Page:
Long story short, whether you're an old hand or new blood, you're getting an all-access pass to revisit one of the most important console games in history. Multiplayer appeal has been so carefully considered, in fact, I'd be surprised if we didn't see a healthy resurgence in competitive play when The Master Chief Collection launches this November, 10 years after Halo 2 graced the original Xbox. And I mean beyond promotional tournaments like the one held at Gamescom. It's never been easier to drum up interest in such competitions, either. No longer is the community reliant on complicated streaming setups and highlight clips buried on YouTube. Ten years on, Twitch is our window to that world; Twitter is our forum. You can even bet on e-sports matches these days to make watching them a little more interesting.

A solid fan base is what allows 343 to invest in making things like Halo 2: Anniversary and The Master Chief Collection happen. And as if the game compilation wasn't fan service enough, true devotees will also be able to get all the UNSC-approved content they could ever want through the new Halo Channel.

The Halo Channel

Launching for the Xbox One, Windows 8.1 and its mobile equivalent on the same day as The Master Chief Collection, the Halo Channel is a portal to all manner of video content related to the game franchise. Some may have played around with Halo Waypoint on the Xbox 360, which was a similar front for hosting interviews, strategy tips, machinima, the Halo Legends animated shorts and more. You could also digest news and fiction, buy games, review your Halo career and earn in-game achievements and new gear for your Avatar.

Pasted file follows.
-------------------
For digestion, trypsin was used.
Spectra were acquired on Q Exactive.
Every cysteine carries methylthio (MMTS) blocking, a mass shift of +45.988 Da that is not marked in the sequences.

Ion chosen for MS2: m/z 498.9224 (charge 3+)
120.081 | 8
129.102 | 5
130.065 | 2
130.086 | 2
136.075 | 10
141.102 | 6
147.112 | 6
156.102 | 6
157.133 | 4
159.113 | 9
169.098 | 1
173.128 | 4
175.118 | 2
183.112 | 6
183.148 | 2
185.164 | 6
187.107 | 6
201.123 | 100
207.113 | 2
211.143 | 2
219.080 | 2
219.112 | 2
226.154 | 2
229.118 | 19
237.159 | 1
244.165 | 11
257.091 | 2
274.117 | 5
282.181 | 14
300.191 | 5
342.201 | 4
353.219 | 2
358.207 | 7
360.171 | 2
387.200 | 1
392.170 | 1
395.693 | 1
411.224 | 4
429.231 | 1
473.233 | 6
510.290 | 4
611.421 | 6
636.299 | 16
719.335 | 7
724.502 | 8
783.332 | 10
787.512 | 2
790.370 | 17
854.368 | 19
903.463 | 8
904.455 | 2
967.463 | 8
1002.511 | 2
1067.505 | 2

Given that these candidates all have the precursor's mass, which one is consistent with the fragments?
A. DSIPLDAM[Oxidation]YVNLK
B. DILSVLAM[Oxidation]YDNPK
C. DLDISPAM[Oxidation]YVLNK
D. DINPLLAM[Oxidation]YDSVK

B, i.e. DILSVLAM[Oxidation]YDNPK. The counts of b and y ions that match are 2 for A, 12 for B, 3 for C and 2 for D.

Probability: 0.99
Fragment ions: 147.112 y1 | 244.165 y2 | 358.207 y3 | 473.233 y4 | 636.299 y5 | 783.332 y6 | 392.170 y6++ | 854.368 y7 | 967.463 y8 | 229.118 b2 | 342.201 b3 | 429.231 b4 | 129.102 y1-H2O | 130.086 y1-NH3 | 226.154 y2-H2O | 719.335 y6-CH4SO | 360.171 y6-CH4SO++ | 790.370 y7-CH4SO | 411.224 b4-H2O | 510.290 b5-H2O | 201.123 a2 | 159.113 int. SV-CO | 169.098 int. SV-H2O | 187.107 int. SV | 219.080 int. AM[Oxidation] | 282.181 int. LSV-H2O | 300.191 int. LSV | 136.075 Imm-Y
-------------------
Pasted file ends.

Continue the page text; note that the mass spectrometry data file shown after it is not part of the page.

The Halo Channel is more than just a Waypoint update with a prettier UI. It wants to be the HBO of Halo, with scheduled programming and on-demand content connecting seamlessly with The Master Chief Collection and later, Halo 5. Rather than just a video dump, you'll be able to interact with practically everything on the Halo Channel in one way or another -- a new weekly show called The Bulletin, for example, will run polls and solicit viewer feedback from within the Channel's apps. Twitter is fully integrated, too, so you'll be able to check your feed and tweet about the new episode of Red vs. Blue while you're watching it. The Channel will also be tailored to individuals based on their viewing habits, though you can bet everyone will be seeing a lot of the new live-action series Halo: Nightfall on their home screens.

Nightfall's narrative will intersect with Halo 5: Guardians, and watching the show will unlock things in-game, and vice versa. Even when you're enjoying an episode, more content will never be far away; 343 used a clip from Halo 4: Forward Unto Dawn to show an overlay that'll give you a synopsis of the scene, the characters involved, the gear in-shot -- everything you need to know from Halo lore about what's on-screen.

Personally, I've never cared much for Halo media outside of the games, which is why I was most interested to hear about the Twitch integration. The Halo Channel not only pulls streams and their associated chatrooms from Twitch, but also bundles in other game data like an activity log and team/player scores. This feeds into making the multiplayer aspect of The Master Chief Collection and Halo 5 extra accessible, and I can't wait to catch a stream with this richer, more informative layout. And when you're pumped after watching someone nail a long-range sticky, you can jump straight into matchmaking right from the Channel app. In which case, see you online.

An F1 racer burning rubber in infrared is trippy